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The Poetical Works of William Wordsworth, Volume 2
Edward Dowden,William Wordsworth
No preview available - 2016
appear beautiful beneath breath bright cheer Child clouds course dark dear death deep delight doth earth face fair faith Fancy fear feel fields flowers Friend give grace grave green hand happy hath head hear heard heart Heaven hills hope hour human kind land leave less light living look mind morning mountain move Nature never night o'er objects once pain pass peace pleasure Poems Poet poor pure reason rest rocks round seems seen shade side sight silent sleep song soul sound spirit spread stand stars stood stream sweet tears tell thee things thou thought trees truth turn vale voice Wanderer waters wild wind wish woods youth
Page 249 - No more shall grief of mine the season wrong: I hear the echoes through the mountains throng, The winds come to me from the fields of sleep, And all the earth is gay...
Page 128 - Hebrides. Will no one tell me what she sings? — Perhaps the plaintive numbers flow For old, unhappy, far-off things, And battles long ago: Or is it some more humble lay, Familiar matter of to-day? Some natural sorrow, loss, or pain, That has been, and may be again? Whate'er the theme, the maiden sang As if her song could have no ending; I saw her singing at her work, And o'er the sickle bending; — I listened, motionless and still; And, as I mounted up the hill The music in my heart I bore, Long...
Page 102 - When these wild ecstasies shall be matured Into a sober pleasure; when thy mind Shall be a mansion for all lovely forms, Thy memory be as a dwelling-place For all sweet sounds and harmonies; oh! then, If solitude, or fear, or pain, or grief. Should be thy portion, with what healing thoughts Of tender joy wilt thou remember me, And these my exhortations'.
Page 81 - Sweet records, promises as sweet; A creature not too bright or good For human nature's daily food; For transient sorrows, simple wiles, Praise, blame, love, kisses, tears and smiles.
Page 17 - You yet may spy the fawn at play, The hare upon the green; But the sweet face of Lucy Gray Will never more be seen. "To-night will be a stormy night — You to the town must go; And take a lantern, Child, to light Your mother through the snow.
Page 128 - Reaping and singing by herself; Stop here, or gently pass! Alone she cuts and binds the grain, And sings a melancholy strain; 0 listen! for the Vale profound Is overflowing with the sound. No Nightingale did ever chaunt More welcome notes to weary bands Of travellers in some shady haunt, Among Arabian sands: A voice so thrilling ne'er was heard In spring-time from the Cuckoo-bird, Breaking the silence of the seas Among the farthest Hebrides.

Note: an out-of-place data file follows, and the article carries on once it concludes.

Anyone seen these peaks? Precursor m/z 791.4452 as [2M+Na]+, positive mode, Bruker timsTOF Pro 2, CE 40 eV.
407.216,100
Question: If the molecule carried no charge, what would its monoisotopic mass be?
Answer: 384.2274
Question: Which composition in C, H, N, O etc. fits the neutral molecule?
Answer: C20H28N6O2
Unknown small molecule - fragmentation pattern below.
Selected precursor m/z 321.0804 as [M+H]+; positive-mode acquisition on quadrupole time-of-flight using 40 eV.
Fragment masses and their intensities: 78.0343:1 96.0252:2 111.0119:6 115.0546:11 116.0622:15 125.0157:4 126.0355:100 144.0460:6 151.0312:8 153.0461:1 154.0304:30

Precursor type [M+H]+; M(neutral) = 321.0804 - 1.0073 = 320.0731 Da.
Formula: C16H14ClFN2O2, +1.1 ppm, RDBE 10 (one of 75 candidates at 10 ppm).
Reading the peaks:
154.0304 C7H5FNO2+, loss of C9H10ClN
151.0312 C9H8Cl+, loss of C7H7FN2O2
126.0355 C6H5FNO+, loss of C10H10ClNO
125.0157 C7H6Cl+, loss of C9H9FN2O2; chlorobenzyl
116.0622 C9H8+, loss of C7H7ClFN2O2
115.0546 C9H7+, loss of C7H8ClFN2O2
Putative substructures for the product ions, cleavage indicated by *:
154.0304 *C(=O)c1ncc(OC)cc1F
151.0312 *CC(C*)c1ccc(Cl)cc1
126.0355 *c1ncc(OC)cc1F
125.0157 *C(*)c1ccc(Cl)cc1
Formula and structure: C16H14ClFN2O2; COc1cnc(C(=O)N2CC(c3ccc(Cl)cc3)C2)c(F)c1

Page 92 - As a huge stone is sometimes seen to lie Couched on the bald top of an eminence ; Wonder to all who do the same espy, By what means it could thither come, and whence; So that it seems a thing endued with sense : Like a sea-beast crawled forth, that on a shelf Of rock or sand reposeth, there to sun itself...
Page 119 - Mindless of its just honours ; with this key Shakespeare unlocked his heart; the melody Of this small lute gave ease to Petrarch's wound; A thousand times this pipe did Tasso sound; With it Camoens soothed an exile's grief ; The sonnet glittered a gay myrtle leaf Amid the cypress with which Dante crowned His visionary brow: a glow-worm lamp, It cheered mild Spenser, called from Faery-land To struggle through dark ways; and when a damp Fell round the path of Milton, in his hand The thing became a...
Page 101 - Is lightened: — that serene and blessed mood, In which the affections gently lead us on, — Until, the breath of this corporeal frame And even the motion of our human blood Almost suspended, we are laid asleep In body, and become a living soul: While with an eye made quiet by the power Of harmony, and the deep power of joy, We see into the life of things.
Page 81 - Three years she grew in sun and shower, Then Nature said, "A lovelier flower On earth was never sown; This child I to myself will take; She shall be mine, and I will make A lady of my own. "Myself will to my darling be Both law and impulse: and with me The girl, in rock and plain, In earth and heaven, in glade and bower. Shall feel an overseeing power To kindle or restrain.